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Giant cell arteritis (GCA) is an immune mediated granulomatous inflammatory disease that affects muscular middle or large sized arteries. It is considered as a continuation of polymyalgia rheumatica (PMR) when the severity of the disease has increased.

It is the most common of all the vasculitides. Common signs and symptoms include headaches, shoulder pain, fever and night sweats, jaw claudication, raised inflammatory markers, mild anaemia, temporal tenderness and blurred or double vision.

GCA and ophthalmology

Many ophthalmologists and emergency eye clinics are the first port of call for GCA suspects. This is due to the fact that the loss of vision in GCA is severe and irreversible. GCA has several ocular manifestations. These include:

Ischaemic optic neuropathy: this is the most severe form and can usually lead to permanent and severe loss of vision. This could be anterior (AAION) which is the more common type or posterior (PION) which is far less common.

Central retinal artery occlusion (CRAO): can happen in the context of GCA if the inflammatory process affects the central retinal artery and lead to severe loss of vision.

Ocular ischaemia syndrome (OIS): can happen if the inflammatory process affects the ophthalmic artery and can lead to retinal ischaemia, anterior chamber inflammation and neovascularisation.

Ocular motility abnormalities: such as cranial nerve (CN) palsies, most commonly VI CN palsy but also III and possibly IV cranial nerve palsies.

Other rare manifestations: such as scleritis.

Dilemmas in GCA diagnosis

GCA is a clinical diagnosis. The clinician can overrule any investigation result if the clinical suspicion is high. The problem with signs and symptoms of GCA and its diagnostic tests is that most of them are non-specific and can be positive in various conditions.

Headaches and GCA: if you ask almost any person if they have headaches, the answer almost certainly is yes. It is the character of the headache that can point the clinical towards GCA type headaches or common migraine and tension headaches.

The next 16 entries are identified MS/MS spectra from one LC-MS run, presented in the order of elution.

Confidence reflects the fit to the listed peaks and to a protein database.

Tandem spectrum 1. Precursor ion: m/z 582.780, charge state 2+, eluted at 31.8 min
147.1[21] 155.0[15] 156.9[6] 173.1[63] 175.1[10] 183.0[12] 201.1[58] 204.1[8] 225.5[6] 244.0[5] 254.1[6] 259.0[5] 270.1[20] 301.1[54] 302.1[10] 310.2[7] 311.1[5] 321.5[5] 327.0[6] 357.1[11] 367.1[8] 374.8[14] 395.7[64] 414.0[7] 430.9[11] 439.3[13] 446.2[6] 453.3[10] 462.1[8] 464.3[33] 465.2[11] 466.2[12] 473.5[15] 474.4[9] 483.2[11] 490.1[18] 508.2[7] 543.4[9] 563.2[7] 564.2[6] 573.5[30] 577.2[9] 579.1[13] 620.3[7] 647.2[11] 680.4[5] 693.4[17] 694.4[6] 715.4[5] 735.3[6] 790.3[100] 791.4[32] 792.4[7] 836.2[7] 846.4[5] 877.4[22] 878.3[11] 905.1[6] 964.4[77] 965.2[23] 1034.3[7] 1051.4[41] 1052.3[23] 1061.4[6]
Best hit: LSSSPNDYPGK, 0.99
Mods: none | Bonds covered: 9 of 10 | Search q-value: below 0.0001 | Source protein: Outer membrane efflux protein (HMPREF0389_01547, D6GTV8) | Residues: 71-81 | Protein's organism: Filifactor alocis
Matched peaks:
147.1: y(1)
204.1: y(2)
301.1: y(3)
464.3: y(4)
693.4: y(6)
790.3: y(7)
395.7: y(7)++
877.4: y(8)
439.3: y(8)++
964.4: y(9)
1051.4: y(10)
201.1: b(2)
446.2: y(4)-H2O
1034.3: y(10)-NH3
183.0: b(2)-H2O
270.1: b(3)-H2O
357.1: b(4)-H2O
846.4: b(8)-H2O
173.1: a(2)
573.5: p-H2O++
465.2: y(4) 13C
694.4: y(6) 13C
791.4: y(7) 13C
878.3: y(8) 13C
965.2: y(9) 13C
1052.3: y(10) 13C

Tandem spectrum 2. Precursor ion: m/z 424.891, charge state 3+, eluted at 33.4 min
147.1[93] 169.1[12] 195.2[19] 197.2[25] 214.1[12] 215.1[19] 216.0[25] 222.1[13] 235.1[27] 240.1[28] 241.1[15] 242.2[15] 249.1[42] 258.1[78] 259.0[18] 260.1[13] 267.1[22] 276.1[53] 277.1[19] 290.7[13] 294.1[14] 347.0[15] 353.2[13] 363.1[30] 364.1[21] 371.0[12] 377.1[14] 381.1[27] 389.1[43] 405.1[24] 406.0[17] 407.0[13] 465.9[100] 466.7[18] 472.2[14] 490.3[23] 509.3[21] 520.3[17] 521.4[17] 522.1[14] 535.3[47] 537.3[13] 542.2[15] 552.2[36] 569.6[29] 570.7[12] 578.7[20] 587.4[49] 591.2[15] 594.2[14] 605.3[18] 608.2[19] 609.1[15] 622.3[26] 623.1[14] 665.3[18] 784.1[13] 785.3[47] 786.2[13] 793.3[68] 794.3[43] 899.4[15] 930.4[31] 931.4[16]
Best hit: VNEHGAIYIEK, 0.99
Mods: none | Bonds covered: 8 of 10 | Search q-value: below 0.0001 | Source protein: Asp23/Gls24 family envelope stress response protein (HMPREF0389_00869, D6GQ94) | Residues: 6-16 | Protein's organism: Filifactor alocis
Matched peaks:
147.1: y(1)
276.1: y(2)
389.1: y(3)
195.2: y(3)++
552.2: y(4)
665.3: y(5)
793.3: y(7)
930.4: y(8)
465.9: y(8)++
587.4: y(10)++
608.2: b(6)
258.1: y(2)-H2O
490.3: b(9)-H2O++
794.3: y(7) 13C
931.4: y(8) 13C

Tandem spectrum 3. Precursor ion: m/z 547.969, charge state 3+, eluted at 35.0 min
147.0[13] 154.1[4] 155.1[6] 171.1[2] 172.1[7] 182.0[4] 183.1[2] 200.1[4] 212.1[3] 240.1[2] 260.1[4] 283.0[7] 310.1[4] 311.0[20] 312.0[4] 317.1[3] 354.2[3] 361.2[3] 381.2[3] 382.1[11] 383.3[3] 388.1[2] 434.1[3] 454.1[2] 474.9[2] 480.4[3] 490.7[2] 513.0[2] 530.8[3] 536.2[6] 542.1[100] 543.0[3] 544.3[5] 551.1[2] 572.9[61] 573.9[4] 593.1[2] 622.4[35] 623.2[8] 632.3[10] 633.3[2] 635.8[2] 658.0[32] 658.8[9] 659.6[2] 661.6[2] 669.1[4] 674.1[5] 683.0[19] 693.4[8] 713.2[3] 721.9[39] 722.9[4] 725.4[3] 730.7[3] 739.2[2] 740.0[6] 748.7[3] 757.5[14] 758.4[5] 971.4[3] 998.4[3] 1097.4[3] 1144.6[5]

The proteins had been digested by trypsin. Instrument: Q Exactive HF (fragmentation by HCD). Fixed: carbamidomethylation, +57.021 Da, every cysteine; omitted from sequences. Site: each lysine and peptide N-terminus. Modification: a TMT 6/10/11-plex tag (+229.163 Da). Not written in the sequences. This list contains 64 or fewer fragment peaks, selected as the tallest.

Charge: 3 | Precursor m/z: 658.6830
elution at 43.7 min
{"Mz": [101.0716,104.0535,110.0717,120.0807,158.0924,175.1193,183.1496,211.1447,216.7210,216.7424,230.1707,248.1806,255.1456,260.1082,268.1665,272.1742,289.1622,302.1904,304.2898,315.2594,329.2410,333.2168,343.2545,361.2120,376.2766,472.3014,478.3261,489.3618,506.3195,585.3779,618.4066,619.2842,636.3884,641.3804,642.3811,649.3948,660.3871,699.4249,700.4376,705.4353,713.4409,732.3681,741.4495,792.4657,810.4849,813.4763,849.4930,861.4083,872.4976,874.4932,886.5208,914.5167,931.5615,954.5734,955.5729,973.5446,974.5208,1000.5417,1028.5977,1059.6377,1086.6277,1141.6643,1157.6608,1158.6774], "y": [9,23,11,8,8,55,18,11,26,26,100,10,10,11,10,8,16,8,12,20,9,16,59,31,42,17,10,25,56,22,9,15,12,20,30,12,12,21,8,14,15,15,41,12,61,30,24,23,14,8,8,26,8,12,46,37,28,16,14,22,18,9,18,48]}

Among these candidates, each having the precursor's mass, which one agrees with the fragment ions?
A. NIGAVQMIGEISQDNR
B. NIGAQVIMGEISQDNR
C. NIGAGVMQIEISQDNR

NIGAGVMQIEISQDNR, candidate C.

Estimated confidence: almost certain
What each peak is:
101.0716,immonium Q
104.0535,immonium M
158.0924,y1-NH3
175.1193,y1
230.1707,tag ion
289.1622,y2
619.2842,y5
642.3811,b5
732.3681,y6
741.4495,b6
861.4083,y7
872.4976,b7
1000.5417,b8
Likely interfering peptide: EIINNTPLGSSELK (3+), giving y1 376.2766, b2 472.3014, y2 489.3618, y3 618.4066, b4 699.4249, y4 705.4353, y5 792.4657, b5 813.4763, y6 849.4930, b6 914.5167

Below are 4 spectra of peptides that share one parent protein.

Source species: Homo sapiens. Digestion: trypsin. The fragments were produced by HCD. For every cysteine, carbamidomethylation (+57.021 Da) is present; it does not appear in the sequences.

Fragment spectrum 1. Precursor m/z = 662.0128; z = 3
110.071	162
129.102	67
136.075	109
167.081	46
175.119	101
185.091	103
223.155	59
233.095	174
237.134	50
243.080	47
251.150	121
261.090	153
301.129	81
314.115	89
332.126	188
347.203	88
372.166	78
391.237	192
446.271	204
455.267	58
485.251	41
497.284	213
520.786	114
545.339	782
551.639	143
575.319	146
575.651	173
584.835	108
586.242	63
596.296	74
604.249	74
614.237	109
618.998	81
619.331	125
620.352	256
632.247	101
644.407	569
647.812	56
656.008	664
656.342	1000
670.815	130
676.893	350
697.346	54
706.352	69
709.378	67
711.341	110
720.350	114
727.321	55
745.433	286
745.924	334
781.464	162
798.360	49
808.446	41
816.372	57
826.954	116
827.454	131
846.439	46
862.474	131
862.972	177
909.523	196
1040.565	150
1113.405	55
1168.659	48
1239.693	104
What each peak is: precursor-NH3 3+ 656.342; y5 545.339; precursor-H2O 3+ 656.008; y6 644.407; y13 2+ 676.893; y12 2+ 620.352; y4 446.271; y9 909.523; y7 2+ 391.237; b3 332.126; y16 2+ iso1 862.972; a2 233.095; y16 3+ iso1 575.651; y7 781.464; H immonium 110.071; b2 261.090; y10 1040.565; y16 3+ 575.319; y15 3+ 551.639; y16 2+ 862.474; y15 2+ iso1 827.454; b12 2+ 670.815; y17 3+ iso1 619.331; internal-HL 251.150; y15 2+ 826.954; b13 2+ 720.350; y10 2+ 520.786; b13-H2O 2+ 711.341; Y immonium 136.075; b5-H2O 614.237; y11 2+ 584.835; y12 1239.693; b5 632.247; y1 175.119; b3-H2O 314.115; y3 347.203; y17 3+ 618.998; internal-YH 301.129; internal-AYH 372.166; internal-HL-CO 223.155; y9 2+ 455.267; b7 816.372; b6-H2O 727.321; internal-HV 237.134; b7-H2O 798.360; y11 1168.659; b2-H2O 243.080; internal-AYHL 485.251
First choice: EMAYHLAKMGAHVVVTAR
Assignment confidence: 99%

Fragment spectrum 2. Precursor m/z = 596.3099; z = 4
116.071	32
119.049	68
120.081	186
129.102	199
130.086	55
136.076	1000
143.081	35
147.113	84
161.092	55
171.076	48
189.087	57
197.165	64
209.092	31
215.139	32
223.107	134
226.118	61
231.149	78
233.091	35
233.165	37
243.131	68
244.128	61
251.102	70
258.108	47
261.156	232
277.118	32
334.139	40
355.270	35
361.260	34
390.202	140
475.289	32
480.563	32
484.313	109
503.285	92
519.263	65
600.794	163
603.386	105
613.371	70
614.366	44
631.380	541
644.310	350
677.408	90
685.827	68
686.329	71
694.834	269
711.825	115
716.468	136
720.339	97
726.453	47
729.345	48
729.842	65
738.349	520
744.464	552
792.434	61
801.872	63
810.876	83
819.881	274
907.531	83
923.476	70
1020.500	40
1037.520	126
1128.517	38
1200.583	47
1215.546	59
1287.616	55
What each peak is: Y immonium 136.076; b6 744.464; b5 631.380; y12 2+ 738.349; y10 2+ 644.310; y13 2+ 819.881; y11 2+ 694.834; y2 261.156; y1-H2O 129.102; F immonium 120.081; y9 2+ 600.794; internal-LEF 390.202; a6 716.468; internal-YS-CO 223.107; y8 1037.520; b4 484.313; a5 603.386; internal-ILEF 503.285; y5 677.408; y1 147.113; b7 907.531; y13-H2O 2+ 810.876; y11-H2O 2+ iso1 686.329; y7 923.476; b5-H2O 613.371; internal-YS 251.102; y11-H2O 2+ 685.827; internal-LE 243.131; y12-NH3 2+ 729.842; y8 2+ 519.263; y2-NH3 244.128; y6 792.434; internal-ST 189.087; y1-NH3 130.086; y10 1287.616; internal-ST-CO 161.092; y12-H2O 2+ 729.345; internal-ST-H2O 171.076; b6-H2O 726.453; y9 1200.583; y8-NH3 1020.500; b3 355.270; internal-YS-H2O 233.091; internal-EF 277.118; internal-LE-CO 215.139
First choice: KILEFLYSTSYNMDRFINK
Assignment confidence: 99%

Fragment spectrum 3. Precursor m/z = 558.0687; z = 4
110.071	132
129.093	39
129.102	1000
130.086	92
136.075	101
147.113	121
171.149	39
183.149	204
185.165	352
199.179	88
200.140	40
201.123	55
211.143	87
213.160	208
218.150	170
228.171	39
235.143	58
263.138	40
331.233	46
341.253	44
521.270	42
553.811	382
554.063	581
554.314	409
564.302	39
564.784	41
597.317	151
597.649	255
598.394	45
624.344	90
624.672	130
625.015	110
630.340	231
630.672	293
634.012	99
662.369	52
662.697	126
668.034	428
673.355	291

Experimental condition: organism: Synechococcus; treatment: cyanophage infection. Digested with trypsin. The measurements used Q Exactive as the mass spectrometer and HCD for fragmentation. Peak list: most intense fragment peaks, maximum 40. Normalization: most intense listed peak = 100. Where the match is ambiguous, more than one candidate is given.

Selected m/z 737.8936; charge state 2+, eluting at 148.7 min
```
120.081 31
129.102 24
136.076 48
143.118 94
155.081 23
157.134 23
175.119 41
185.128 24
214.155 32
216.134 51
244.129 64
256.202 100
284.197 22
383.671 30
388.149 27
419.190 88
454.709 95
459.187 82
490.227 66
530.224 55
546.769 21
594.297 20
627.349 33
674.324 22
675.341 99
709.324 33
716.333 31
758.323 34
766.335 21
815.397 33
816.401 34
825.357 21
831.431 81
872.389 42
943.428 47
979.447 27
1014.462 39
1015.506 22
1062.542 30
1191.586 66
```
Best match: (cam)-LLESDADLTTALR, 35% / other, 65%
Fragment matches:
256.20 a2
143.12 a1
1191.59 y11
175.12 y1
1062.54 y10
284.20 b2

Raised inflammatory markers and GCA: raised erythrocyte sedimentation rate (ESR) and C-reactive protein (CRP) can happen in any inflammatory, infectious or malignant condition. It is important to ask patients if they have any infection anywhere in their body such as urinary infections, respiratory infections, sinusitis, diabetic ulcers, etc.

Jaw claudication and GCA: it is important to ask specific and clear questions when investigating GCA. Jaw claudication is not jaw pain such as the one noted in temporomandibular joint (TMJ) problems.

Swollen optic nerve and GCA: it is important to assess the appearance of the swollen optic nerve, the prodromal symptoms prior to the loss of vision, the current visual functions and the status of the other optic nerve (crowded, disc-at-risk or not). This can usually help differentiate non arteritic anterior ischaemic optic neuropathy (NAION) from AAION.

CRAO and GCA: if a thrombus is seen in the context of CRAO then it is not GCA related. It is extremely rare for GCA to cause branch RAO as such arteries are not middle size muscular arteries.

 

Case studies

Case 1:

A 70-year-old patient was referred to the eye emergency clinic with sudden onset loss of vision in his left eye. He did not have any headaches or temporal tenderness. His vision in the affected eye was reduced to hand movements only. Fundus examination showed CRAO with mildly swollen optic nerve. His inflammatory markers were mildly raised (ESR: 26, CRP 25) so colleagues at the eye emergency clinic suspected that he has GCA and he was started on steroids.

If you look carefully to his fundus photo below, it clearly shows multiple emboli suggesting that his CRAO is not GCA related and his raised ESR and CRP are due to a different cause.

 

 Figure 1: Left CRAO with multiple emboli suggesting that it is not GCA related.

 

Case 2: